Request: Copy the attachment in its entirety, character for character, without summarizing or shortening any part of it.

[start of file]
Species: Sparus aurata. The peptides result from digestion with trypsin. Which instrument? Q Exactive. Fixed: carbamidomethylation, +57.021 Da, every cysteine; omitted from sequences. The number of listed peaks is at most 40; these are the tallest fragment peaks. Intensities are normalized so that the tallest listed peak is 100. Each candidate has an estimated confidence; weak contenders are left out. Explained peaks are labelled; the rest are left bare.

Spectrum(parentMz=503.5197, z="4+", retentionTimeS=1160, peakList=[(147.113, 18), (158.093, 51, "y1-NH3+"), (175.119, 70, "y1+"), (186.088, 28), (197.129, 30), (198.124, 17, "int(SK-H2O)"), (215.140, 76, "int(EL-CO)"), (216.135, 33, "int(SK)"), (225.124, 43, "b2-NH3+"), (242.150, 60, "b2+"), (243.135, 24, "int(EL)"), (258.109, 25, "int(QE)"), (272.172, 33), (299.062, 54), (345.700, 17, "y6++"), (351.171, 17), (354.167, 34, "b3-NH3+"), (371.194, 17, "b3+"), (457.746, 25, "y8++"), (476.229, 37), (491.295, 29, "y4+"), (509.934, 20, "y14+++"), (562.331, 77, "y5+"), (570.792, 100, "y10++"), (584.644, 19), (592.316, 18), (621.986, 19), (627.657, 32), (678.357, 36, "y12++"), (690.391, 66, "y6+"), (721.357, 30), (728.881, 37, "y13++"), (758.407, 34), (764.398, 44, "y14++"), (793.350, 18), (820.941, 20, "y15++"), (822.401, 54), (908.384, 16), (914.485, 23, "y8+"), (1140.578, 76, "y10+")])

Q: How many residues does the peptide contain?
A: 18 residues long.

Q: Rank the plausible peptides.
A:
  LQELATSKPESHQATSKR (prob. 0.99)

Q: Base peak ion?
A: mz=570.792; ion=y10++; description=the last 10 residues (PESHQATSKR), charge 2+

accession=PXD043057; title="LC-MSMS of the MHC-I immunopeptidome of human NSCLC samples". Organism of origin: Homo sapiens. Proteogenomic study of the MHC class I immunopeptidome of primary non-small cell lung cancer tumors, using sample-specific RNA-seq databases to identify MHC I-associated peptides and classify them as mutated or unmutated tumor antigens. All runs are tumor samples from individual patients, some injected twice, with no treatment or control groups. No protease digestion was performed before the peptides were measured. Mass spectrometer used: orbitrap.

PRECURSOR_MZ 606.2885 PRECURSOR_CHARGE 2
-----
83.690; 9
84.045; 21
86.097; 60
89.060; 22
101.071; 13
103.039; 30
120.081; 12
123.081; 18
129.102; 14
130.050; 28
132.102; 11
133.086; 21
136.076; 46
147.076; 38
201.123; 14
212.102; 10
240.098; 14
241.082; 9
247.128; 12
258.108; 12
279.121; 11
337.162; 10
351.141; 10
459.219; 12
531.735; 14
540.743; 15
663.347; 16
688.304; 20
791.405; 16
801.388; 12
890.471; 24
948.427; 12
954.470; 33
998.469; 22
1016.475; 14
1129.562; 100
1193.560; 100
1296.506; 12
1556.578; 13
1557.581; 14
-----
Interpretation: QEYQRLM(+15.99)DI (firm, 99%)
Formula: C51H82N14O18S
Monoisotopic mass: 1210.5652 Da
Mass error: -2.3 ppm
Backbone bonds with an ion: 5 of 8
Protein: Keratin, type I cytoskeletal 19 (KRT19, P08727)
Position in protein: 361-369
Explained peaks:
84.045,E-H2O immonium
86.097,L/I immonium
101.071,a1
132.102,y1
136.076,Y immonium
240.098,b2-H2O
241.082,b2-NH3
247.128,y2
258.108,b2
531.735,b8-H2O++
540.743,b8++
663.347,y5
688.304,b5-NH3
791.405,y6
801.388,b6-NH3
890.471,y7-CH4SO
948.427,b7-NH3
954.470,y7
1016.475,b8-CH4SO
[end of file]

Species: Sparus aurata. The peptides result from digestion with trypsin. Which instrument? Q Exactive. Fixed: carbamidomethylation, +57.021 Da, every cysteine; omitted from sequences. The number of listed peaks is at most 40; these are the tallest fragment peaks. Intensities are normalized so that the tallest listed peak is 100. Each candidate has an estimated confidence; weak contenders are left out. Explained peaks are labelled; the rest are left bare.

Spectrum(parentMz=503.5197, z="4+", retentionTimeS=1160, peakList=[(147.113, 18), (158.093, 51, "y1-NH3+"), (175.119, 70, "y1+"), (186.088, 28), (197.129, 30), (198.124, 17, "int(SK-H2O)"), (215.140, 76, "int(EL-CO)"), (216.135, 33, "int(SK)"), (225.124, 43, "b2-NH3+"), (242.150, 60, "b2+"), (243.135, 24, "int(EL)"), (258.109, 25, "int(QE)"), (272.172, 33), (299.062, 54), (345.700, 17, "y6++"), (351.171, 17), (354.167, 34, "b3-NH3+"), (371.194, 17, "b3+"), (457.746, 25, "y8++"), (476.229, 37), (491.295, 29, "y4+"), (509.934, 20, "y14+++"), (562.331, 77, "y5+"), (570.792, 100, "y10++"), (584.644, 19), (592.316, 18), (621.986, 19), (627.657, 32), (678.357, 36, "y12++"), (690.391, 66, "y6+"), (721.357, 30), (728.881, 37, "y13++"), (758.407, 34), (764.398, 44, "y14++"), (793.350, 18), (820.941, 20, "y15++"), (822.401, 54), (908.384, 16), (914.485, 23, "y8+"), (1140.578, 76, "y10+")])

Q: How many residues does the peptide contain?
A: 18 residues long.

Q: Rank the plausible peptides.
A:
  LQELATSKPESHQATSKR (prob. 0.99)

Q: Base peak ion?
A: mz=570.792; ion=y10++; description=the last 10 residues (PESHQATSKR), charge 2+

accession=PXD043057; title="LC-MSMS of the MHC-I immunopeptidome of human NSCLC samples". Organism of origin: Homo sapiens. Proteogenomic study of the MHC class I immunopeptidome of primary non-small cell lung cancer tumors, using sample-specific RNA-seq databases to identify MHC I-associated peptides and classify them as mutated or unmutated tumor antigens. All runs are tumor samples from individual patients, some injected twice, with no treatment or control groups. No protease digestion was performed before the peptides were measured. Mass spectrometer used: orbitrap.

PRECURSOR_MZ 606.2885 PRECURSOR_CHARGE 2
-----
83.690; 9
84.045; 21
86.097; 60
89.060; 22
101.071; 13
103.039; 30
120.081; 12
123.081; 18
129.102; 14
130.050; 28
132.102; 11
133.086; 21
136.076; 46
147.076; 38
201.123; 14
212.102; 10
240.098; 14
241.082; 9
247.128; 12
258.108; 12
279.121; 11
337.162; 10
351.141; 10
459.219; 12
531.735; 14
540.743; 15
663.347; 16
688.304; 20
791.405; 16
801.388; 12
890.471; 24
948.427; 12
954.470; 33
998.469; 22
1016.475; 14
1129.562; 100
1193.560; 100
1296.506; 12
1556.578; 13
1557.581; 14
-----
Interpretation: QEYQRLM(+15.99)DI (firm, 99%)
Formula: C51H82N14O18S
Monoisotopic mass: 1210.5652 Da
Mass error: -2.3 ppm
Backbone bonds with an ion: 5 of 8
Protein: Keratin, type I cytoskeletal 19 (KRT19, P08727)
Position in protein: 361-369
Explained peaks:
84.045,E-H2O immonium
86.097,L/I immonium
101.071,a1
132.102,y1
136.076,Y immonium
240.098,b2-H2O
241.082,b2-NH3
247.128,y2
258.108,b2
531.735,b8-H2O++
540.743,b8++
663.347,y5
688.304,b5-NH3
791.405,y6
801.388,b6-NH3
890.471,y7-CH4SO
948.427,b7-NH3
954.470,y7
1016.475,b8-CH4SO